Zucchini Goodness, Zucchini LoreRagazza/ragazzina (“girl/little girl) – chiesa/chiesina (“church/little church) – stella/stellina (“star/little star”) are logical pairings but zucca/zucchina (“squash/little squash”) doesn’t quite work out:
La zucchina (“zucchini”) is not related at all to the pumpkin or any other squash – and in fact, its closest vegetable “relative” is actually the potato, just one chromosome away, genetically.
That one chromosome gives the potato its rounded form rather than the oblong form of the zucchini.
The number of the Italian varieties of this Central-American vegetable might surprise you: they include the lightly-striped striata d’Italia, the firm, dark green verde di Milano, the lighter green, club-shaped Florentina, the pale green, pear-shaped zucchino siciliano, the tubular and thin zucchina genovese (trombetta) and two rounded zucchine, la tonda di Nizza (light green) and the tonda di Piacenza (darker in color).I should probably use the zucchina siciliana variety when making Zucchine Marintate alla Siclliana, but I just use whatever variety we have in our vegetable garden. This year, it looks like la striata to me…
I learned to make this buonissimo Sicilian summer antipasto from my husband Pino’s wonderful mother, Vincenza, who taught me so very much about Sicilian history, folklore, lifestyles and Sicilian cooking. She is no longer with us – but her culinary secrets live on. One summer while visiting us, she taught me how to make zucchine marinate alla siciliana, a tasty way to use up our abundant zucchini crop of that summer. Often, on a summer night, zucchine marinate, a chunk of savory cheese, crusty bread and a glass of good wine are all we need for dinner.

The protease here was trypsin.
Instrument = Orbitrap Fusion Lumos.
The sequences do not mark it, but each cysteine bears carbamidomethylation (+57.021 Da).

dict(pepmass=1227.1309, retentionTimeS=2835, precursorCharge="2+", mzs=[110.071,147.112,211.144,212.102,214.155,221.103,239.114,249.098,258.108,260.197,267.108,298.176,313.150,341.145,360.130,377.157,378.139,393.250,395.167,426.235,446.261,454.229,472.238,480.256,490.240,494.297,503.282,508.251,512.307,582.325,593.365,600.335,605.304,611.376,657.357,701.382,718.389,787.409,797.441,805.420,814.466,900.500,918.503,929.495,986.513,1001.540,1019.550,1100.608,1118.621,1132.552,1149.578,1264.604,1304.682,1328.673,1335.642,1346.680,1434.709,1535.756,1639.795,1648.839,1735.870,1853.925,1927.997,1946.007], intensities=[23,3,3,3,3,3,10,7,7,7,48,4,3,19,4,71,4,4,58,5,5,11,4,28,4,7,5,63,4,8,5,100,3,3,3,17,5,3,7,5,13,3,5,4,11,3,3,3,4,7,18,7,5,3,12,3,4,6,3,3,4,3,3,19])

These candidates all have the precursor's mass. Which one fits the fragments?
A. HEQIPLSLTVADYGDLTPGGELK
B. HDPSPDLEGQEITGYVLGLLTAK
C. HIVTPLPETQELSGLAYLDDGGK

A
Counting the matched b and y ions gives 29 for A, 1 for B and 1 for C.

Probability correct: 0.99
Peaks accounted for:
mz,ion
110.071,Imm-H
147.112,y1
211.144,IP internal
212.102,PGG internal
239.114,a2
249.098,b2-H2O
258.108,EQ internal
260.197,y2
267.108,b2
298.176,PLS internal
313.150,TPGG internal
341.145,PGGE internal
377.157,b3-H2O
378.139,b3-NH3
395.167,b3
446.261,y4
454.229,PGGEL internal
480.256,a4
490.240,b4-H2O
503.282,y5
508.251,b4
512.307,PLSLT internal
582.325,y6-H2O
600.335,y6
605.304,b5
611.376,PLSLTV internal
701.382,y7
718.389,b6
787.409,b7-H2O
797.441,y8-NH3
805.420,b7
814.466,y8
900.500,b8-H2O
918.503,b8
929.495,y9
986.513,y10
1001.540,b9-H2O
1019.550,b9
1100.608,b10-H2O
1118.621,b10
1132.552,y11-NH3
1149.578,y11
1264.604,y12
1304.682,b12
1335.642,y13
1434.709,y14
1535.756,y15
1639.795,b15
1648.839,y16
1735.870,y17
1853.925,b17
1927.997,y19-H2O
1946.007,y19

Summer heat has brought a bumper crop this year, too: zucchine marintate for dinner tonight! Che bonta’!
Zucchine Marinate alla Siciliana
• zucchini – 6 or 8 or…as many as you want (and use more mint and garlic, olive oil and vinegar if making this dish with more zucchini)
• small-to-medium-sized but NOT large (too much pulp inside – and less flavor) – and they must be fresh and firm
• extra-vrigin (ONLY!) olive oil – q. b.
• sunflower seed (or other seed oil) – q. b.
• a generous bunch of fresh mint
• garlic cloves, 4 or 5
• salt – q.b.
(Note: vinegar is often used in Sicilian cooking as years ago, many families had no refrigeration and cooking with vinegar stopped foods from spoiling. When Pino was small, there was no refrigerator in their home. Even in the intense heat of Sicilian summers, these zucchini need not be refrigerated.)
Rinse zucchini and then slice. Slice longtitudinally if zucchini are quite small; slice rounds if zucchini are larger. Objective: you will be frying all the slices and therefore want to be turning as few slices as possible. Put all zucchini slices in deep bowl and cover with salt – a cup or more. Let sit about half an hour. (Zucchini will soften as water is leached – this vegetable is 95% water! – and are therefore prepared for frying).
Rinse 2 or 3 times to eliminate all salt.
Drain. Spread on cloth to dry.
Finely-chop garlic cloves and a generous bunch of mint.
When all zucchini are fried, add olive oil and wine vinegar, then garlic and mint. Mix lightly. Add salt as needed.
If making large quantities, the zucchini can be stored in the fridge in a jar for a couple weeks, if you add a bit of olive oil and vinegar. Zucchini should not be “exposed” to the air, ie, top level should be covered with olive oil.
Serve cold or at room temperature as antipasto.
**** If you have any zucchini still in the garden, grill the zucchini, bell peppers, a few eggplants and radicchio, drizzling olive oil and balsamic over these verdure grigliate before serving. (Hint: salt the zucchini prior to grilling to draw out the water – then rinse. Do same to eggplants).
**** When Peppa has zucchini abundance in her garden she makes a simple and delicious zucchine/fresh tomato/pancetta pasta sauce and spaghetti alla carbonara di zucchine.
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